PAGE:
CONTRIBUTORS

Corey Wakeling

Corey Wakeling lives in Nishinomiya, Japan. He is the author of Gargantuan Terrier, Buggy or Dinghy (Vagabond Press, 2012), Goad Omen (Giramondo, 2013), and The Alarming Conservatory (Giramondo, forthcoming). With Jeremy Balius, Corey co-edited Outcrop: radical Australian poetry of land (Black Rider Press, 2013).

Depot of Pain

first The sloth to my having being sandwich hand steep, so may we marquee sloth to not stoop Rolls Royce, don’t move, around them moves derby droves, strewn wishes of rebarbative stone fishes. NN. Struth ventriloquy. Through city I speaks …

Posted in 41.1: RATBAGGERY | Tagged

The Reprisals after the Great Earthquake of Tokyo

The reprisals come as intent to smother the volunteer communitarians and orators in the interim, when all smoulders and aches and begins to regenerate. Effigies of dogs around necks, unsigned summons sported at the hip a heraldry of pamphlets. In …

Posted in 41.0: TRANSPACIFIC | Tagged

Pam Brown’s Sydney Poetry in the 70s: In Conversation with Corey Wakeling

Pam Brown is not only one of Australia’s most prolific and important poets writing today, but also one of our richest archives on the history of late twentieth century Australian poetry. Since this is Cordite’s Sydney issue, I thought an interview with her might evince a valuably multifarious image of, perhaps, Australia’s most speedily shifting poetic landscape.”

Posted in INTERVIEWS | Tagged , ,

Sweet Meats

The waiter’s resurfacing inflames love like a cotton field in cyclone’s eye. How near we feel the coast, the coast being a hoax of a military force, but the pitter-patter could hardly disturb this, our wading through day. A face …

Posted in 38.0: SYDNEY | Tagged

Albert Tucker’s Fitzroy

To sit on a milker’s stool in the entry to your cottage, with the fallen carnations and Fitzroy’s bitumen smell rising up like a cordon between your disposal and your neighbours. Here we are in fame state. You turn the …

Posted in 37.0: NO THEME! | Tagged

Corey Wakeling Reviews joanne burns

amphora by joanne burns Giramondo Publishing, 2011 joanne burns has been publishing experimental poetry in Australia for over four decades, and amphora is her thirteenth collection. At 135 pages, it is substantial and generous, of a breadth that allows for …

Posted in BOOK REVIEWS | Tagged ,

A Report From the Poetry & the Contemporary Symposium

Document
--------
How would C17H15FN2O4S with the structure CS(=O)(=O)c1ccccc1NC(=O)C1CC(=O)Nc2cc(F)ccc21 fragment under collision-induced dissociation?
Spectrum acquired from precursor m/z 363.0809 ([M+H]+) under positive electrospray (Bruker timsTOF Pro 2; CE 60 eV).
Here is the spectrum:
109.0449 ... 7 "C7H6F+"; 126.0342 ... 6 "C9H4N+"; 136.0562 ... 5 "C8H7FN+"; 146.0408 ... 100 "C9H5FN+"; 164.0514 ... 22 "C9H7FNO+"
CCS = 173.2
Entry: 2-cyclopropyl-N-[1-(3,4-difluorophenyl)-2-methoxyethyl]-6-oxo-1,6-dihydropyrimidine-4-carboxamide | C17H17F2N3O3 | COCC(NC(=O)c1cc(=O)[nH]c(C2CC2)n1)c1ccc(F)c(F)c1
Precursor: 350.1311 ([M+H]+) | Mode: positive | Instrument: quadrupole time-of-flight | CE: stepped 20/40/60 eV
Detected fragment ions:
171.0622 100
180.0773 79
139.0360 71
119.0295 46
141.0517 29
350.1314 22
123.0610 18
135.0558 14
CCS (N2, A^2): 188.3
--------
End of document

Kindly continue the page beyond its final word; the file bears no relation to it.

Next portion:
Trades Hall, Melbourne 7 – 9 July 2011 l-r: Ann Vickery, Martin Harrison, Tom Lee, and Tim Wright. How to sum up the Poetry and the Contemporary Symposium held at Melbourne’s Trades Hall under the auspices of Deakin University – …

Posted in GUNCOTTON | Tagged , , , , ,

View from the Yarra Bend with two men (두 남자와 야라 벤드*에서 내려다 본 풍경)

An ugly gentleman, six-and-a-half feet tall, combs his black hair across one ear, and then another. Mallee gums eavesdrop the space where the magpies dig for paddle pops and ants, and he sees himself face down beneath the bench and …

Posted in 35.1: OZ-KO (HOJU-HANGUK) | Tagged ,

View from the memory in which we try to kiss each other (우리가 서로에게 입맞추려 했던 기억으로부터의 모습)

Firstly, I would like to say that I am sorry. Right now I’m kissing you on the shore of a lake so broad it is pulling all of the vistas of the earth in toward it. The plug island at …

Posted in 35.1: OZ-KO (HOJU-HANGUK) | Tagged ,

Corey Wakeling Reviews John Tranter

Starlight: 150 Poems by John Tranter University of Queensland Press, 2010 John Tranter has been publishing poetry for forty years, and his latest book is published in tandem with a critical companion to his oeuvre, The Salt Companion to John …

Posted in BOOK REVIEWS | Tagged ,

John Malley: Catastrophe Willing

You, tall Kosciusko, Smooth as buttocks, I trade Blows with your arsenal. Kosciusko, better than Patterson, Your pockets weigh the world Down with silver dollars. The Americas are broad, Stupid. When is the next operatic Catastrophe? I do not want …

Posted in 34: CHILDREN OF MALLEY II | Tagged

John Malley: Soil of Brie

crossroad shit-hound bound to concupiscent literalness boundary-barker, holing up in a shift-shop gears, open for years selling antique British motorcycle parts on the highway abides the devil, on a freeway, on a bench running motors to exhaustion fumes blackening throats …

Posted in 34: CHILDREN OF MALLEY II | Tagged